Tea Fiend“Can there be any greater depravity?” WH Rugbinder

Many remember Victorian writer Wilberforce Horacio Rugbinder for his classic text on contemporary mores, The Multitudinous Vile Sins of the Working Class That Will Cause Them to Burn In Hell. At the time it was considered a well-meaning and insightful account of the slum life in Victorian London, although by modern readers it is regarded as a little prudish and judgemental. In particular, the forthright and voluminous chapters condemning the practice of having a day off from work are seen as contrary to modern thinking. However, few people know that WH Rugbinder published other works on moral topics too. This little article hopes to correct that situation.

WH Rugbinder was born to a middle-class family in the borough of Ealing. After an unremarkable schooling where he made few friends, he entered a seminary in the hope of becoming a priest. Unfortunately, this was not to be as Rugbinder clashed with his teachers on a number of theological points. In particular, they objected to his assertion that not just the priesthood but the laity, should be celibate. Leaving the church unfulfilled, he spent time in London to understand first hand the problems caused by sinning. His first attempt at a book, Diary of a Tea Fiend, relates in a semi-fictious way the descent into debauched existence that befalls a young fellow who becomes obsessed with tea drinking. After losing, in short succession, his wife, his livelihood, and the good opinion of his family, he ends up drowning in a bath filled with Oolong. This remarkable book was self published at no small cost and sold almost ten copies.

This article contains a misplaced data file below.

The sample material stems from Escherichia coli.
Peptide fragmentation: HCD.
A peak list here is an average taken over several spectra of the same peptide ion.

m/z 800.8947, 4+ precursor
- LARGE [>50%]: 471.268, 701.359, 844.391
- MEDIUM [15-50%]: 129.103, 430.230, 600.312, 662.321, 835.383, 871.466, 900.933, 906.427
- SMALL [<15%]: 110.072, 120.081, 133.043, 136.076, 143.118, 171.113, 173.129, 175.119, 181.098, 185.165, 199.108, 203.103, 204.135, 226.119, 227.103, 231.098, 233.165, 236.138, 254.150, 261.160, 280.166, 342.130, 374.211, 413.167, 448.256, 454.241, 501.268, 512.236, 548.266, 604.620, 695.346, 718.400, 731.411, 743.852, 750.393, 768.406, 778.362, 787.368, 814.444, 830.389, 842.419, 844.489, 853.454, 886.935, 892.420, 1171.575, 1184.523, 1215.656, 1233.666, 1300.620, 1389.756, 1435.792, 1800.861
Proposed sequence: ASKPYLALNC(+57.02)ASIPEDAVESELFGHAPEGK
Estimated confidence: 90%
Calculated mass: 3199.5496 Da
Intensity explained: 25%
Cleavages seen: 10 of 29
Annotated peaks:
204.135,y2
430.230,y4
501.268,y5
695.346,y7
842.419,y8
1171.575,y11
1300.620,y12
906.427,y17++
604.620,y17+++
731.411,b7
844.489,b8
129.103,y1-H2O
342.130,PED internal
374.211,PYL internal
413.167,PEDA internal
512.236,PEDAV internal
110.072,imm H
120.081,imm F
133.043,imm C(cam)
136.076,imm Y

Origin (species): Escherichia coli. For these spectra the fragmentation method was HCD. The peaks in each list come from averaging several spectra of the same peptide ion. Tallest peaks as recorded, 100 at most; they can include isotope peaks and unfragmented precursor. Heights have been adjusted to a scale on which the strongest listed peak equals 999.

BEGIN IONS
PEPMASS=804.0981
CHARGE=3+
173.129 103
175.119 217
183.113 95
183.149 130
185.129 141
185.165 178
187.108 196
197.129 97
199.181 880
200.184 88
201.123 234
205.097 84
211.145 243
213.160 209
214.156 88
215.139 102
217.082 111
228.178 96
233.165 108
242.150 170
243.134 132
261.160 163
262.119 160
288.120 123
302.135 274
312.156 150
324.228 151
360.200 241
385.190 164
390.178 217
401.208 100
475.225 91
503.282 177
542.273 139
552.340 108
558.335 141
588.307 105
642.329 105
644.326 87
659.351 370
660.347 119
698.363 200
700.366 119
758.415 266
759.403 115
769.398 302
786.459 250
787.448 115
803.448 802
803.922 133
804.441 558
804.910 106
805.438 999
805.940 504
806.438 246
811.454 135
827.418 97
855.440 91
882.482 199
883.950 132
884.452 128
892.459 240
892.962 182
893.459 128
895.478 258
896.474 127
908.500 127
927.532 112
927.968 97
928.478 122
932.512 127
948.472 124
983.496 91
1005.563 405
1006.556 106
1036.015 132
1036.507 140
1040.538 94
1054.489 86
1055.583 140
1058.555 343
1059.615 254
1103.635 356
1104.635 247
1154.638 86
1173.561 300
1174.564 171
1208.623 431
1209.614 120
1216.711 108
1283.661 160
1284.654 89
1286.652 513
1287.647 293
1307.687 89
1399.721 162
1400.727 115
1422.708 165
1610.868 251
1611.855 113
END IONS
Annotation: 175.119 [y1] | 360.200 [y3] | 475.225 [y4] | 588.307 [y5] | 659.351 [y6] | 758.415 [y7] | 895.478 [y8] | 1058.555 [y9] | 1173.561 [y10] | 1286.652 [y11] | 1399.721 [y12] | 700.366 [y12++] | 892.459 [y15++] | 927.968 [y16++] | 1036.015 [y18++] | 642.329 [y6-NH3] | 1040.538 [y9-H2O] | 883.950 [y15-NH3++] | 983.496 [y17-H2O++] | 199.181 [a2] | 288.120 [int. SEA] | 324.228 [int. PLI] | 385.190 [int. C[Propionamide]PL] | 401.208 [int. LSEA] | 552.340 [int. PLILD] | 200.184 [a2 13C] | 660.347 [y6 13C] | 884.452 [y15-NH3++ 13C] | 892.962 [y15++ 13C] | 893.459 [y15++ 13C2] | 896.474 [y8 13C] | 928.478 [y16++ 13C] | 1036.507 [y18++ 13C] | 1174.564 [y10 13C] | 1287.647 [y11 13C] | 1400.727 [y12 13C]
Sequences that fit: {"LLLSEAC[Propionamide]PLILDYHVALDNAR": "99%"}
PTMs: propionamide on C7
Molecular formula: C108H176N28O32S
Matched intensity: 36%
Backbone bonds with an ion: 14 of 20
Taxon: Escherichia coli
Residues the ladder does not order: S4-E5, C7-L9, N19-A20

Rugbinder then went on to confront another beverage related evil in the form of coffee. This time he took a wider view and interviewed a multitude of “coffee pot heads” as he called them. His analysis and conclusions were again self published in a luxurious leather-bound book with gold leafed lettering on the cover. Unfortunately, this was to be a terrible error as the cost of each copy of The Tyrannical Evil of the Foul Plant Known as Coffee, its Effects on Diverse Patrons of Coffee Shops in London, and the Inevitable Decline of Morality that Accompanies Drinking It was to far outweigh the cover price and so nearly bankrupted Rugbinder.

It was this experience of extreme poverty that was to force Rugbinder to live in the poorest parts of London and to lead to his final tome, which was his most popular in terms of sales. Unfortunately word of the contents reached his neighbours and Rugbinder was forced to flee London. His final attempt at a book, The Comfort of Solitude was uncompleted. He left behind no family, children, or indeed, friends.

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With thanks to Breaking the Glass Slipper for inspirational twitter chat…

And to Angela McFall for the lovely tea service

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